Block on Trump's Asylum Ban Upheld by Supreme Court
Melvin Belli, the legendary 'King of Torts' and sometimes Hollywood actor, was known for his courtroom theatrics.
Belli appeared in television and movies during his storied career, and took some of his acting skills into the courtroom. Representing a woman in a personal injury case, he literally dropped her prosthetic leg in a juror's lap for dramatic effect.
"Ladies and gentleman of the jury, this is what my pretty young client will wear for the rest of her life," he said. "Take it!"
No one is saying you need to drop a limb in the courtroom, but you might consider breaking a leg. Acting could win your case.
Acting for Lawyers
Every trial should have some drama; if not, it will put your audience to sleep. Kathleen Havener, writing for the American Bar Association, said the best trial lawyers know this.
"When you talk to the jury, look at the jurors," she wrote. "Like an actor in live theater, pay attention to how the audience is receiving you, and adjust your delivery accordingly."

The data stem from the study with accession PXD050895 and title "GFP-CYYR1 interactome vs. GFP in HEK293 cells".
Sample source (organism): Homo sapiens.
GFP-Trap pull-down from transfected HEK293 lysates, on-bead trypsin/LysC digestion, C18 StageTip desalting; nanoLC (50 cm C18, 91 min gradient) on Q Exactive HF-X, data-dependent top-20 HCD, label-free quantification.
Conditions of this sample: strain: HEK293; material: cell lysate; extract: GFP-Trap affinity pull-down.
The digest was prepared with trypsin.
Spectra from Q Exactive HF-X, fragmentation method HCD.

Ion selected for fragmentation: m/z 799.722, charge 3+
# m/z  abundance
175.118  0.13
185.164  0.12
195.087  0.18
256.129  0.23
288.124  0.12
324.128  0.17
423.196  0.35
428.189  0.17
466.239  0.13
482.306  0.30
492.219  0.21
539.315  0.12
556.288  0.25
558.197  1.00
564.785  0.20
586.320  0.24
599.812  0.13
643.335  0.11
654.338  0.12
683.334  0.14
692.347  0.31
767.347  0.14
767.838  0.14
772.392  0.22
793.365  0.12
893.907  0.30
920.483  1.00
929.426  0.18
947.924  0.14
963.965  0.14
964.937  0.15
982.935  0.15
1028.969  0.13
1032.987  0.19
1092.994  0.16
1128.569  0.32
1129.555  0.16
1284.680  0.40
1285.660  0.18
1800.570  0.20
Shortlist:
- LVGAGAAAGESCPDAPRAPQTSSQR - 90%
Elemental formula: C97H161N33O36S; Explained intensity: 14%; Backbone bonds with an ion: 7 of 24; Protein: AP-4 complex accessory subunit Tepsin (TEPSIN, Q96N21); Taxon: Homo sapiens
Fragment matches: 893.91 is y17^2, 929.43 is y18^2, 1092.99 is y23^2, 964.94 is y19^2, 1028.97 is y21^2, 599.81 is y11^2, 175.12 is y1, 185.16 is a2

Trial lawyers should never read their arguments to jurors. Rehearse them until you know your lines by heart, she said.
Good lawyers, like good actors, connect emotionally with their audience. This includes judges, especially when you want to move them to your point of view.
All the World's a Stage
Acting skills can help lawyers outside the courtroom, too.
"Learning basic acting skills can help in depositions, or in any other position where you have to talk to others," Mark Wilson wrote for FindLaw. "Improvisation is also helpful, as it trains you to be able to think quickly."
Acting is like public speaking, but with action. In addition to memorizing lines, actors learn how to move. They call it blocking, which is knowing where to stand on a stage for maximum effect.
Of course, when approaching jurors you want to be careful not to drop anything in their laps -- unless you script it that way.
FindLaw has an affiliate relationship with Indeed, earning a small amount of money each time someone uses Indeed's services via FindLaw. FindLaw receives no compensation in exchange for editorial coverage.